As usual, Nikon’s Picture Control Styles are on hand (Standard, Neutral, Vivid, Monochrome, Portrait, Landscape, Flat), with Flat being designed to generate low-contrast video that’s better for grading. There’s also a new Auto setting which uses information from the 180,000-pixel RGB metering sensor to tailor colours, contrast and brightness to suit the scene.
Nikon D7500 Touch-screen
Although Nikon has had touch-screen capability on some of its DSLRs for a while it hasn’t really embraced the technology. With the D7500D it’s a little different and as well as being able to set the AF point in live view and video mode, you can navigate the menu and make settings selections. It’s responsive and easy to use.
The 3.2-inch screen is remarkably slim and is mounted on a tilting bracket to enable it to be angled up or down for easier viewing when shooting above or below head-height. I was encouraged to hold the camera by the screen so I can confirm that the bracket is durable.
Nikon D7500 SnapBridge
Like the D500, the D7500 has Nikon’s SnapBridge technology. As the camera has Wi-Fi connectively built-in, it’s possible to use the smartphone SnapBridge app to control the camera remotely as well as transfer images automatically.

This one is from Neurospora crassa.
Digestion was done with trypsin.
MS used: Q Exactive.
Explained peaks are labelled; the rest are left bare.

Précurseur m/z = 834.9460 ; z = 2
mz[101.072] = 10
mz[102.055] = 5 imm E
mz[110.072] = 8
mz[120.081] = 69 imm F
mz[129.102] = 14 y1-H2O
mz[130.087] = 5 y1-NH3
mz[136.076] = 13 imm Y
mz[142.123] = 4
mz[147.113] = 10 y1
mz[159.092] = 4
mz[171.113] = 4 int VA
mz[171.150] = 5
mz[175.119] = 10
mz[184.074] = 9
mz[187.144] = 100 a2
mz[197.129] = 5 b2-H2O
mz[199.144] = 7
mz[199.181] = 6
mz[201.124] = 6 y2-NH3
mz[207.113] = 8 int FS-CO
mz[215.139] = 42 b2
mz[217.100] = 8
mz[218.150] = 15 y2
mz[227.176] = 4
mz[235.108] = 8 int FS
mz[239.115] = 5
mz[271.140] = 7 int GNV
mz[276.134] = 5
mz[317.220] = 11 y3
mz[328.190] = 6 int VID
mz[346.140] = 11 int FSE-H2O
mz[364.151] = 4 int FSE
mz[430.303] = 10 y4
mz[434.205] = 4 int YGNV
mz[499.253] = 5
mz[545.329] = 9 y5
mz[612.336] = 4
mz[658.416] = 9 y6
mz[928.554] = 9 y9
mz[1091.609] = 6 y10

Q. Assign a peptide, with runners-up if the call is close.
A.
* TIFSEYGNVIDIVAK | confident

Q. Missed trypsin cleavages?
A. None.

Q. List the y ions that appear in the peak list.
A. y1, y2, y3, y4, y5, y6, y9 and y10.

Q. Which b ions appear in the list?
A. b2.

I encountered a few hiccups with SnapBridge and had to stop then restart the automatic file transfer a few times to kickstart it.
In remote control mode the D7500’s SnapBridge system is limited to setting AF point, tripping the shutter and setting the self-timer. It’s also a bit slow with the image on the phone screen lagging a little behind the action. It’s useable but a bit frustrating.
I really like the idea behind SnapBridge and it worked smoothly when I tested the D500, but there have been a few issues with subsequent cameras. A small proportion of the images transferred to my phone from the D7500 were corrupted and some didn’t transfer – although I could go back and select them individually. Switching to remote control mode is also clunky as you get sent to your phone’s Settings screen where you have to select the camera’s Wi-Fi network (and type in the password if its the first time you’ve done it). In short SnapBridge is a nice idea and when it works it’s great, but it still has a few issues.
Nikon D7500 Video
As well as stills, the D7500 is capable of shooting 4K/UHD (3840×2160) video at up to 30/25p and it can be recorded in clips lasting up to 29mins 59seconds. It’s also possible to shoot Full HD (1920×1080) footage at up to 50/60p for half-time slow motion playback.
Nikon D7500 Build and Handling
Nikon has used a carbon fibre monocoque construction for the D7500. That means its body-shell is made from one piece of material to make it stronger and lighter. It feels a bit tougher than the D7200 but perhaps not quite so rugged as the D500, although there are weatherproof seals to keep moisture out.